* Buffett's SunPower deal to have limited spillover effect
* Consolidation could be delayed by China efforts to help
* Solar module prices down 66 pct in last two years
* Solar stocks, businesses could start to recover late this
By Nichola Groom and Christoph Steitz
LOS ANGELES/FRANKFURT, Jan 8 Solar stocks kicked
off 2013 with a sharp rally, prompted in part by last week's
news that a company controlled by Warren Buffett's Berkshire
Hathaway Inc would pay up to $2.5 billion for two
SunPower solar projects in California.
This week, the stocks retreated after many investors and
analysts called the moves overblown, making the Buffett rally
look more like a short-term bump.
"The Buffett-SunPower deal is good news ... but individual
investors should not interpret it as a buying signal for solar
stocks," said Yves Vaneerdewegh, who manages the
Luxembourg-based 11 million-euro ($14.37 million) Quest
Cleantech Fund. He added that the sector's recovery may take
much longer, and that stocks could tumble dramatically once
The rally, which started in November as China signaled
willingness to prop up its ailing solar sector, was bolstered
last week by the resolution of the U.S. "fiscal cliff" as well
as a slight uptick in the price of polysilicon, the key raw
material in photovoltaic solar panels.
J.P. Morgan analyst Christopher Blansett said in a research
note on Monday that viewing SunPower's deal with Buffett's
MidAmerican as a positive development for the whole industry
"doesn't make any sense ... no other solar PV company will
benefit from this sale." He advised clients that now was "a good
time to take short positions" in solar stocks.
The MAC Global Solar Energy index climbed 17.5
percent in he first three trading days of the year, but has
since slipped 2.5 percent. SunPower shares soared 55 percent
last week, but have retrenched 8 percent since then.
TOO MUCH CAPACITY
Diminishing government support in the world's top solar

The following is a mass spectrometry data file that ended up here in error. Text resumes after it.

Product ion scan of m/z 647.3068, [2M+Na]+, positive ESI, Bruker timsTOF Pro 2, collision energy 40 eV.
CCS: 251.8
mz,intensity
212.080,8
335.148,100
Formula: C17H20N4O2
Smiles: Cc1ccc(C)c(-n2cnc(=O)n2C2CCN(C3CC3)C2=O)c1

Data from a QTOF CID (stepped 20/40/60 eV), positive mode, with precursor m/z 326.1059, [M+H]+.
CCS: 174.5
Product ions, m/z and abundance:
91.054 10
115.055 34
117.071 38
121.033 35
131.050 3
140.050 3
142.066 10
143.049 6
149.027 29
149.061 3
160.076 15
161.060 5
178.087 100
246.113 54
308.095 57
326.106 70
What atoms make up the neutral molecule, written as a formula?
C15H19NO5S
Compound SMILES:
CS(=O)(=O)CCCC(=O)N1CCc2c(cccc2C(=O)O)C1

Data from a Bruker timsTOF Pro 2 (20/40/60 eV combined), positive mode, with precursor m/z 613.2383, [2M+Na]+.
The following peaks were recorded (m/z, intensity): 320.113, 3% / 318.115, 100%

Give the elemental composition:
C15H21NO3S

market, Europe, and a massive oversupply of panels that sent
selling prices into a tailspin have slammed the solar
manufacturing industry in the last two years. The industry
crisis has forced many players to file for insolvency, notably
former sector leaders Q-Cells and Solon SE
By the end of 2012, there were fewer than 150 global solar
module and cell companies, down from more than 750 in 2010,
research firm IHS said, adding that 2013 would see further
"We need to see more consolidation in the sector to get more
optimistic. There is far too much capacity in the market," said
Alastair Bishop, a fund manager at BlackRock, the world's
largest money manager.
That consolidation could be delayed, analysts said, by
efforts of Chinese provincial governments to support their
cash-strapped solar manufacturers in order to preserve jobs.
Such moves would help individual companies and stocks, but keep
pressure on the broader solar panel market.
Oversupply has sent solar module prices down 66 percent in
the last two years, according to GTM Research, and manufacturers
have struggled to cut costs to keep up with those declines. GTM
estimates that global solar product supply will exceed demand by
about 35 gigawatts (GW) annually over the next three years.
Investors in solar stocks, the darlings of Wall Street five
years ago, have been burned. The MAC solar index slid 80 percent
from the beginning of 2011 until the end of 2012, with many
stocks now trading below book value.
"They have become an easy playing ball for traders and hedge
funds," said Thiemo Lang, who manages $900 million in cleantech
assets at Zurich-based Sustainable Asset Management AG. "I don't
see the profitability of the companies improving much."
But after months upon months of weakness, some in the market
said the solar sector could at least start to recover toward the
end of this year.
"The turn is coming," said Shawn Kravetz, president of
Boston-based Esplanade Capital, which invests in solar stocks.
He pointed to last month's announcement by Hanwha SolarOne
Co Ltd that Bank of Beijing Co Ltd would
provide it with a credit line of about $475 million.
He also cited firming polysilicon prices and
last week's projection by U.S. installer SolarCity Corp
that its deployments would rise 60 percent this year.
Shares of SolarCity have more than doubled since the
company's stock market debut on Dec. 13.
Still, Kravetz called last week's solar stock moves "too
extreme," saying his firm took the opportunity to sell its stake
in SunPower. One solar stock favored by Kravetz is wafer maker
and project developer MEMC Electronic Materials Inc,
which stands to benefit from falling panel prices.
"We love businesses that benefit from pain," he said.
($1 = 0.7654 euros)
(Additional reporting by Geert de Clercq in Paris and Krishna
Das in Bangalore; editing by Patricia Kranz and Matthew Lewis)